Army Reserve Officer Training Corps (ROTC)
The Reserve Officer Training Corps (ROTC) is an on-campus commissioning program open to all students who are U.S. citizens and interested in service as an active-duty Army officer or Reserve officer in the National Guard or U.S. Army Reserve. APU’s ROTC program is an extension of the Claremont McKenna College (CMC) Army ROTC program. Most activities are conducted on campus at APU. Students may compete for full-tuition scholarships, fees for books, and a monthly stipend. See the Financial Aid section of this catalog for more information.
Army ROTC challenges students to develop leadership traits critical to any career but designed for the military environment. Classroom instruction and leadership laboratories give students an active role in learning and reinforcing course concepts. Additional events each semester include training exercises in leadership development, orienteering, rappelling, rifle marksmanship, and small-unit tactics.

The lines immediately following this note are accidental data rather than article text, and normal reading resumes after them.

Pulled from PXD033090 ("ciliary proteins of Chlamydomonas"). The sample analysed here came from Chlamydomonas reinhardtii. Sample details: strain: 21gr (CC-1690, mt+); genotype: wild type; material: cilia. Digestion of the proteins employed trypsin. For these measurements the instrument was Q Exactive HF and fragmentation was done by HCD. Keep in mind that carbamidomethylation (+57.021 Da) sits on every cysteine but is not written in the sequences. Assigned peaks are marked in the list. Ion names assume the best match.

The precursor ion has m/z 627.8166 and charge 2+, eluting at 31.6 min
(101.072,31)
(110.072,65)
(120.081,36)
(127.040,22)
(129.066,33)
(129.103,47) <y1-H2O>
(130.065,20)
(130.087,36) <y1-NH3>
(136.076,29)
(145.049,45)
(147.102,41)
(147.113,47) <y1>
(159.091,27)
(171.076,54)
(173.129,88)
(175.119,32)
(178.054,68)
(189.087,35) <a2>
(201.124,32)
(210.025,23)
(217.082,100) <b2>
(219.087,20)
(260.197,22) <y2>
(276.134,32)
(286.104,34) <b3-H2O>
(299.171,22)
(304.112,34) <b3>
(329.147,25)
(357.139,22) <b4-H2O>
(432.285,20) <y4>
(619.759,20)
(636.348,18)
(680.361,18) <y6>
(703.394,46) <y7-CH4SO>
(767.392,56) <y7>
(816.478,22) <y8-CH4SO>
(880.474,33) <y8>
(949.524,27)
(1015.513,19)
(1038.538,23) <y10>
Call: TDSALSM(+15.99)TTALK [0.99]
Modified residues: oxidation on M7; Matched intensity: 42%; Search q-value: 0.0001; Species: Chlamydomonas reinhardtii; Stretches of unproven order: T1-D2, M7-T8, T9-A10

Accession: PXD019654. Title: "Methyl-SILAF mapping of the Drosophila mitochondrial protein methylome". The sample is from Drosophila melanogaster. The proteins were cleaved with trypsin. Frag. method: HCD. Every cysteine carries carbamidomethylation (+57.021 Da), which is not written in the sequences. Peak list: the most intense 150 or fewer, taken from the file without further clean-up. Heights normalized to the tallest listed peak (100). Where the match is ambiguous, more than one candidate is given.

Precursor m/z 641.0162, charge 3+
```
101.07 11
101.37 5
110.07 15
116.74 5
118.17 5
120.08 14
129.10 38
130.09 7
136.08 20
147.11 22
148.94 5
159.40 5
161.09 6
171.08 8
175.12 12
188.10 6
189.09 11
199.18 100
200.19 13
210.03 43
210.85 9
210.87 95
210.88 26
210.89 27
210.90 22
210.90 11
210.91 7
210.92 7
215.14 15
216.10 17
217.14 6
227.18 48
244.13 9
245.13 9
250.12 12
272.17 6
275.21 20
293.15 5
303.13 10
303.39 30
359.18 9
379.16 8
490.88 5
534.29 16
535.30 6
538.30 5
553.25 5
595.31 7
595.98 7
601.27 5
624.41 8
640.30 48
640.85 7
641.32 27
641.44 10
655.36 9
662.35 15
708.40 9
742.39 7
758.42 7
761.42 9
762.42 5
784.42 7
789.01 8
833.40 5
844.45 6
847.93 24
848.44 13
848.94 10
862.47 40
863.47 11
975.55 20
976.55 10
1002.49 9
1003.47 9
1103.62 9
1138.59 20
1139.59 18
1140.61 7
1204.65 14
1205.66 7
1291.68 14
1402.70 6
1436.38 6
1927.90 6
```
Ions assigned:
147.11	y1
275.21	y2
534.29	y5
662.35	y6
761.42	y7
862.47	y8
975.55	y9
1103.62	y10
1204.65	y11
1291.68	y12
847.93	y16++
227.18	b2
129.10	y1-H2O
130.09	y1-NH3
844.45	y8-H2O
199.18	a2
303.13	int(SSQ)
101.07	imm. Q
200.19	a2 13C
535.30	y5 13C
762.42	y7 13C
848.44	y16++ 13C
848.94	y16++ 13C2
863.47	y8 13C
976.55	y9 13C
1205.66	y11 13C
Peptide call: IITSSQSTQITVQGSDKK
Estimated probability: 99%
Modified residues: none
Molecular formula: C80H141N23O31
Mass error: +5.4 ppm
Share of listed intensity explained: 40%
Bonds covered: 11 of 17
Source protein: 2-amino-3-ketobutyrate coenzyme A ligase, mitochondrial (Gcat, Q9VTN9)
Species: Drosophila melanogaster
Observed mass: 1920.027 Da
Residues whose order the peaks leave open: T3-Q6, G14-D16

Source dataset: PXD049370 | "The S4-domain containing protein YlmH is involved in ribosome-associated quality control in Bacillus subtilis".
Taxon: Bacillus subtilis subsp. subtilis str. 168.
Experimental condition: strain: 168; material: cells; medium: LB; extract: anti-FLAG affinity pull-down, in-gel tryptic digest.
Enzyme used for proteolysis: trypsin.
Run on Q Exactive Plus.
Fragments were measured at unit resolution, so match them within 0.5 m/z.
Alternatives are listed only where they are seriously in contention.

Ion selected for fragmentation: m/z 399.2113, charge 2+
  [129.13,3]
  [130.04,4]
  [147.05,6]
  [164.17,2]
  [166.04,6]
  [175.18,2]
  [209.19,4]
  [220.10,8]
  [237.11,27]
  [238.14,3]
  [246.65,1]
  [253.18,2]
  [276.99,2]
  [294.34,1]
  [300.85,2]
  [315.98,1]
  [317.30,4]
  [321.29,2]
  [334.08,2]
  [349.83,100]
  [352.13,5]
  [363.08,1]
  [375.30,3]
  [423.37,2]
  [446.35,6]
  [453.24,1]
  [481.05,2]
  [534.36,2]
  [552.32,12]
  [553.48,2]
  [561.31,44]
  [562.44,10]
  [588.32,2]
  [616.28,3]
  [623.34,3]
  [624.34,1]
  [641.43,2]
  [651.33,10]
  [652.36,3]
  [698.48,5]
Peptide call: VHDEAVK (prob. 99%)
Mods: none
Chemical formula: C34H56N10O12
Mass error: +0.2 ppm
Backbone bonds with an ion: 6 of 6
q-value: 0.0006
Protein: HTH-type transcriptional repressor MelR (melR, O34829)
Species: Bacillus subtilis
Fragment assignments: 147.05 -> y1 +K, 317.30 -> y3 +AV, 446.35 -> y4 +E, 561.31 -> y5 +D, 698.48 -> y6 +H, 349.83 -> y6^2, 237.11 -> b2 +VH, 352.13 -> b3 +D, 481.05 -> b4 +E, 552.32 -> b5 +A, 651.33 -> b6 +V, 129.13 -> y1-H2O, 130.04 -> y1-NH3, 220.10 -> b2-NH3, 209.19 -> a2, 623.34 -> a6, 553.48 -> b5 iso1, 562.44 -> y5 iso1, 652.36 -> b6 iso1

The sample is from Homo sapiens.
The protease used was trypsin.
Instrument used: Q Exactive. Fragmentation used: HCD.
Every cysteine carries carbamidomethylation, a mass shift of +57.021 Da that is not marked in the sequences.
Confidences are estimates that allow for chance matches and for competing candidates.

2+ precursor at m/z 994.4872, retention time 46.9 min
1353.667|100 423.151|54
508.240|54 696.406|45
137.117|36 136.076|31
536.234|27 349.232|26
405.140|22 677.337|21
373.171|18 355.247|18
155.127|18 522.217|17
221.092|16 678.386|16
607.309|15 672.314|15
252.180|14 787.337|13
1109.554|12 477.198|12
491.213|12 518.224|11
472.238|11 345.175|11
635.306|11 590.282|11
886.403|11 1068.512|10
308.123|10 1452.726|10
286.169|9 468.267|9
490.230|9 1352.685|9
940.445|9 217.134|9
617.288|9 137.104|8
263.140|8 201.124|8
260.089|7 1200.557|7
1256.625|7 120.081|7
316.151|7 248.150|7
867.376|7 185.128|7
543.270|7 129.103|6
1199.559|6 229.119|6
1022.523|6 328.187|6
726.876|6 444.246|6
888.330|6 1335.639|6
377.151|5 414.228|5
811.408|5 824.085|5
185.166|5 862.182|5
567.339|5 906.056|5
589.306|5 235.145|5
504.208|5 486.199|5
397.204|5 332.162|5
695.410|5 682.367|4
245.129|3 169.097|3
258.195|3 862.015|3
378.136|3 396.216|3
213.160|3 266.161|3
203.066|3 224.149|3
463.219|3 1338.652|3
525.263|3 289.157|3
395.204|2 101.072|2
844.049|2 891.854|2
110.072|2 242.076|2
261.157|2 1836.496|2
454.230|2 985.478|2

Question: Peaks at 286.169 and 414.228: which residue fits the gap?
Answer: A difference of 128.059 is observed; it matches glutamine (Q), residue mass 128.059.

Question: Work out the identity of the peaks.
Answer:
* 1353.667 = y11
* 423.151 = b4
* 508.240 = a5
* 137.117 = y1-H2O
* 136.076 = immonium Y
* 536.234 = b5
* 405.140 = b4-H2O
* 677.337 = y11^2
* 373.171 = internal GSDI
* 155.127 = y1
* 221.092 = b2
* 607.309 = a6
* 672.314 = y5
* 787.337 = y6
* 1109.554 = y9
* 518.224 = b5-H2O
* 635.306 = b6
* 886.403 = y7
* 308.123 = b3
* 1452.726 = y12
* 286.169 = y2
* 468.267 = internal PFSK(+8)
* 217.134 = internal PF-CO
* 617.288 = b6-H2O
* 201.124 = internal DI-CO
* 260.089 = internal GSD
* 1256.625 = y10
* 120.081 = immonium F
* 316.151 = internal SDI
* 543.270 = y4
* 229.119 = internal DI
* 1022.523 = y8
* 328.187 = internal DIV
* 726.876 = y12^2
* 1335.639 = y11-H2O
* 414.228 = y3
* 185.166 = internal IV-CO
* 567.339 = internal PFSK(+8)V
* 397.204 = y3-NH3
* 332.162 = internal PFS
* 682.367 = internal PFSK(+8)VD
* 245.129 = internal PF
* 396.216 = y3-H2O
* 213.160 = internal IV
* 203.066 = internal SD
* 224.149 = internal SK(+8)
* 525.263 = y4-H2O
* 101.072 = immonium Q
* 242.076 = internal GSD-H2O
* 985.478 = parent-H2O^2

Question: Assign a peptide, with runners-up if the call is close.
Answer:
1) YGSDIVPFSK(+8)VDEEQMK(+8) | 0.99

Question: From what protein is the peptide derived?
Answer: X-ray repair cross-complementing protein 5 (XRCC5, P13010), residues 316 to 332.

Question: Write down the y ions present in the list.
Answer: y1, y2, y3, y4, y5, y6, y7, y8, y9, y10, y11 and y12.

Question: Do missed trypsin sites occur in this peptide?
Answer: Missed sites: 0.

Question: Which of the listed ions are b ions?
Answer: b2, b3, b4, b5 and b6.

Students also may participate in active Army training schools during the summer. The Cadet Professional Development Programs are designed to immerse cadets in various domains while allowing a unique training experience and opportunity that cannot be replicated in a university setting.
The Cultural Understanding and Language Proficiency (CULP) program and Cultural Awareness Training deployments produce a cadet who is culturally astute, and familiar with the methodology to analyze operational environment and cultures, then apply this information to plans and behavior. Culturally astute leaders recognize personal and organizational biases and are aware of the strategic impact of their actions. CULP cadets collaborate with diverse actors in a joint, interorganizational, and multinational setting, including host nation military and civilians, U.S. government agencies, and nongovernmental organizations.
The Cadet Troop Leader Training (CTLT) internship training program provides cadets the opportunity to experience leadership in Army Tables of Organization and Equipment (TO&E) units in a CONUS or OCONUS unit. Cadets serve in lieutenant-level platoon leadership positions in active-duty units. Cadets get opportunities to apply leadership skills, interact with company commanders, other junior offices, skilled senior noncommissioned officers (NCOs), and junior NCOs in an operational environment. CTLT is exclusively designed for MSIII cadets who have graduated from the Advance Camp. CTLT Cadets receive a formal evaluation/OER from their active-duty command at the completion of the course.